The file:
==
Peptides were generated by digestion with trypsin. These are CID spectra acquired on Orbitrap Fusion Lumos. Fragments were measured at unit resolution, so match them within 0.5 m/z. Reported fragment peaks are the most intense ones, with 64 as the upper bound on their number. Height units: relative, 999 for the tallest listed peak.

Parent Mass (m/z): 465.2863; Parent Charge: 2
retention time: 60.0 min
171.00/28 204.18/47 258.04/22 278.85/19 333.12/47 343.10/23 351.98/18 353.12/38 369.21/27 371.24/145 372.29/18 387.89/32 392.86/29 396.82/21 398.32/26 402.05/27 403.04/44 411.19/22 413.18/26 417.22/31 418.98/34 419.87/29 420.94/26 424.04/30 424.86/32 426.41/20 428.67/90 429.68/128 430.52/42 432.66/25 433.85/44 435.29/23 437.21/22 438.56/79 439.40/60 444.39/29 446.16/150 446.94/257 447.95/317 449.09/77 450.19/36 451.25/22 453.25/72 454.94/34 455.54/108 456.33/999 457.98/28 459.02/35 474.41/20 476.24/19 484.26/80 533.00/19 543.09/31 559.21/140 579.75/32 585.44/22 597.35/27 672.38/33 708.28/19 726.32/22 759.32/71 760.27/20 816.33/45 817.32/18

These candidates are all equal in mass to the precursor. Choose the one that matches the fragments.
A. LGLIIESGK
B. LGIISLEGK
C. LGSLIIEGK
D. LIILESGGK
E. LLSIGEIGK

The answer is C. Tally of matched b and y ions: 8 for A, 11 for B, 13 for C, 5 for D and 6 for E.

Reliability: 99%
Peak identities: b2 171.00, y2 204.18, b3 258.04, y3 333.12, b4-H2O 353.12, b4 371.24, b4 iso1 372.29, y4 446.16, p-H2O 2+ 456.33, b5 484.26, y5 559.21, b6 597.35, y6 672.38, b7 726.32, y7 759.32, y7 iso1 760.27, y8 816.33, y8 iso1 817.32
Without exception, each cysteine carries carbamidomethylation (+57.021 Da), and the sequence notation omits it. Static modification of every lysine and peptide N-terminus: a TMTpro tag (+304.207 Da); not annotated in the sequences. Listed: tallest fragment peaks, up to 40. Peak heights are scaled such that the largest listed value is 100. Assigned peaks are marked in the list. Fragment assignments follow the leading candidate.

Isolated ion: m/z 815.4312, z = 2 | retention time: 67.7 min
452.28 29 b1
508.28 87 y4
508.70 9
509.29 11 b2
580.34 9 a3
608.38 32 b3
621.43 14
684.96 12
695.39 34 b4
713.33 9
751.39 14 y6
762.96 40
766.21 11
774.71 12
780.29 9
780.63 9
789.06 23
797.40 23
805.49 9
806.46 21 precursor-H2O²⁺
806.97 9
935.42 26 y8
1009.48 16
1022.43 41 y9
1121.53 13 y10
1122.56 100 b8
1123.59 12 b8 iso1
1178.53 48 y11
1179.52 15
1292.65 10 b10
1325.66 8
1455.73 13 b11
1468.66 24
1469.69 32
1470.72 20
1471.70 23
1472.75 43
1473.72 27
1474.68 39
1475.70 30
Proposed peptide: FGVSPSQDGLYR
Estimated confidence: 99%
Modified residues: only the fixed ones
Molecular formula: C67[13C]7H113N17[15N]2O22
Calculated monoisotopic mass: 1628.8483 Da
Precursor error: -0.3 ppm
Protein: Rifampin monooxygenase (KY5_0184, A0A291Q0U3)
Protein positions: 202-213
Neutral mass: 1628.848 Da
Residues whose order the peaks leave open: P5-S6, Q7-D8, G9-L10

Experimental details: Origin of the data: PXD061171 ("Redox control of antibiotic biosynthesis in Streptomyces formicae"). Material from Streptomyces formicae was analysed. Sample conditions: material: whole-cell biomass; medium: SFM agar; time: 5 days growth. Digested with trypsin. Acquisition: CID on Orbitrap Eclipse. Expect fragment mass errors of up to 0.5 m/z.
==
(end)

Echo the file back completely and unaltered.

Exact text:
Peptides were generated by digestion with trypsin. These are CID spectra acquired on Orbitrap Fusion Lumos. Fragments were measured at unit resolution, so match them within 0.5 m/z. Reported fragment peaks are the most intense ones, with 64 as the upper bound on their number. Height units: relative, 999 for the tallest listed peak.

Parent Mass (m/z): 465.2863; Parent Charge: 2
retention time: 60.0 min
171.00/28 204.18/47 258.04/22 278.85/19 333.12/47 343.10/23 351.98/18 353.12/38 369.21/27 371.24/145 372.29/18 387.89/32 392.86/29 396.82/21 398.32/26 402.05/27 403.04/44 411.19/22 413.18/26 417.22/31 418.98/34 419.87/29 420.94/26 424.04/30 424.86/32 426.41/20 428.67/90 429.68/128 430.52/42 432.66/25 433.85/44 435.29/23 437.21/22 438.56/79 439.40/60 444.39/29 446.16/150 446.94/257 447.95/317 449.09/77 450.19/36 451.25/22 453.25/72 454.94/34 455.54/108 456.33/999 457.98/28 459.02/35 474.41/20 476.24/19 484.26/80 533.00/19 543.09/31 559.21/140 579.75/32 585.44/22 597.35/27 672.38/33 708.28/19 726.32/22 759.32/71 760.27/20 816.33/45 817.32/18

These candidates are all equal in mass to the precursor. Choose the one that matches the fragments.
A. LGLIIESGK
B. LGIISLEGK
C. LGSLIIEGK
D. LIILESGGK
E. LLSIGEIGK

The answer is C. Tally of matched b and y ions: 8 for A, 11 for B, 13 for C, 5 for D and 6 for E.

Reliability: 99%
Peak identities: b2 171.00, y2 204.18, b3 258.04, y3 333.12, b4-H2O 353.12, b4 371.24, b4 iso1 372.29, y4 446.16, p-H2O 2+ 456.33, b5 484.26, y5 559.21, b6 597.35, y6 672.38, b7 726.32, y7 759.32, y7 iso1 760.27, y8 816.33, y8 iso1 817.32
Without exception, each cysteine carries carbamidomethylation (+57.021 Da), and the sequence notation omits it. Static modification of every lysine and peptide N-terminus: a TMTpro tag (+304.207 Da); not annotated in the sequences. Listed: tallest fragment peaks, up to 40. Peak heights are scaled such that the largest listed value is 100. Assigned peaks are marked in the list. Fragment assignments follow the leading candidate.

Isolated ion: m/z 815.4312, z = 2 | retention time: 67.7 min
452.28 29 b1
508.28 87 y4
508.70 9
509.29 11 b2
580.34 9 a3
608.38 32 b3
621.43 14
684.96 12
695.39 34 b4
713.33 9
751.39 14 y6
762.96 40
766.21 11
774.71 12
780.29 9
780.63 9
789.06 23
797.40 23
805.49 9
806.46 21 precursor-H2O²⁺
806.97 9
935.42 26 y8
1009.48 16
1022.43 41 y9
1121.53 13 y10
1122.56 100 b8
1123.59 12 b8 iso1
1178.53 48 y11
1179.52 15
1292.65 10 b10
1325.66 8
1455.73 13 b11
1468.66 24
1469.69 32
1470.72 20
1471.70 23
1472.75 43
1473.72 27
1474.68 39
1475.70 30
Proposed peptide: FGVSPSQDGLYR
Estimated confidence: 99%
Modified residues: only the fixed ones
Molecular formula: C67[13C]7H113N17[15N]2O22
Calculated monoisotopic mass: 1628.8483 Da
Precursor error: -0.3 ppm
Protein: Rifampin monooxygenase (KY5_0184, A0A291Q0U3)
Protein positions: 202-213
Neutral mass: 1628.848 Da
Residues whose order the peaks leave open: P5-S6, Q7-D8, G9-L10

Experimental details: Origin of the data: PXD061171 ("Redox control of antibiotic biosynthesis in Streptomyces formicae"). Material from Streptomyces formicae was analysed. Sample conditions: material: whole-cell biomass; medium: SFM agar; time: 5 days growth. Digested with trypsin. Acquisition: CID on Orbitrap Eclipse. Expect fragment mass errors of up to 0.5 m/z.